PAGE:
Running Head: QUALITY GAP RELATED IN CARE COORDINATION 1
QUALITY GAP IN CARE COORDINATION 6
A gap in quality related to care coordination for individuals with chronic illnesses
The Institute of Medicine has identified care coordination as a fundamental strategy in improving the safety, effectiveness, and efficiency of the United States’ healthcare system. However, the United States healthcare system experiences persistent deficiencies and significant disparity in healthcare quality and patient safety (Lu et al., 2020). Although several factors may illuminate the continuous variation and poor performance, one of the most common beliefs is that improving care coordination can decrease the disintegration of patient care, result in better healthcare quality, and possibly reduce the cost of care.
The disparity between healthcare outcomes seen in practice and those possibly available based on the present professional knowledge is common in care coordination for people with chronic illnesses. The number of individuals in the United States with chronic illnesses keeps increasing, and it is expected to reach 171 million by 2030 (Lu et al., 2020). Even though the prevalence of chronic illnesses increases with age, a large percentage of chronically ill are below 65 years old, and they are covered under private insurance. However, individuals with low socioeconomic status with chronic illnesses face numerous challenges when it comes to seeking healthcare because it is costly, they can barely afford food, and whenever they have money, they consider purchasing food rather than seeking healthcare.
Historically, the health of individuals with low socioeconomic status has been pushing public health advances in the United States. Gaps in quality care in chronic illnesses have been there since time immemorial. Managing chronic illnesses is not only costly to individuals with low income but also individuals who are beneficiaries of public health insurance programs (Tapper et al., 2016). Socioeconomic background affects a person’s ability to access the healthcare they need, the kind of care they require, and how they get the care they require.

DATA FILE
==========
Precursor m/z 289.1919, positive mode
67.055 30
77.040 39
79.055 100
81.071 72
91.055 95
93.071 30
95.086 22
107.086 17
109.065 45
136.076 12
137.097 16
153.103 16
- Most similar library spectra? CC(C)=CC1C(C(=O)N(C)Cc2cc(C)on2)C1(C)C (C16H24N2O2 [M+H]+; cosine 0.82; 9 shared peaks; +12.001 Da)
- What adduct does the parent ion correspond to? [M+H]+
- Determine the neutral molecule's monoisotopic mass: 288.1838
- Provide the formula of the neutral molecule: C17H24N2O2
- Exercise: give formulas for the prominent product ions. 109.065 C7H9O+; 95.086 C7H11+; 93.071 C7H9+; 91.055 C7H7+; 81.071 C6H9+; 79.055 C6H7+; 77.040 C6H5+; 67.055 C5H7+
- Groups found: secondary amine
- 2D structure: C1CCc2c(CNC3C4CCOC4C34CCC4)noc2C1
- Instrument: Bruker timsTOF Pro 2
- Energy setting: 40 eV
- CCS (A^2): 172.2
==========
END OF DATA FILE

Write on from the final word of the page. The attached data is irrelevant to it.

Low socioeconomic status is a vital determinant of healthcare access. Individuals with low incomes have a higher likelihood to be uneducated, uninsured, or recipients of Medicaid, have poor healthcare quality, and are less likely to seek healthcare, and when they do, it is usually due to emergency. Individuals with higher education usually understand their chronic illness and the care required to treat it and perfectly manage their illness and treatment (Lu et al., 2029). Additionally, educated individuals are more willing to continue with their treatment, as indicated by the doctor. However, the uneducated are usually tentative and less proactive with their treatment plan, which could mean they are not aware of the importance of the treatment or they cannot afford the recommended treatment.
Besides, lack of insurance among these individuals prevents them from receiving quality care because they cannot afford it. It prevents them from receiving preventive care and only seek care when their conditions have worsened (more advanced stages). If the cost of care cannot be made affordable to everyone, the implications will be unbearable. For instance, there will be an increase in morbidity and mortality, communicable diseases, lower productivity, and staggering healthcare costs in the future.
There are numerous trials in overcoming the difficulties in improving the safety and quality of healthcare in the United States. Currently, the quality improvement initiative aims to accomplish the quadruple aim of improving patient experiences and outcomes, improving population health, reducing the cost of care, and enhancing the experiences of healthcare providers. In this case, the quality improvement initiative attempts to reduce the per capita cost of care, making it affordable to everyone. This initiative came about because of the increased morbidity and mortality rates among individuals in low-income areas, poor working conditions for care providers, poor patient outcomes, and higher costs of care (Hill et al., 2020). The Institute introduced the quality improvement initiative in 1996 for Healthcare Improvement.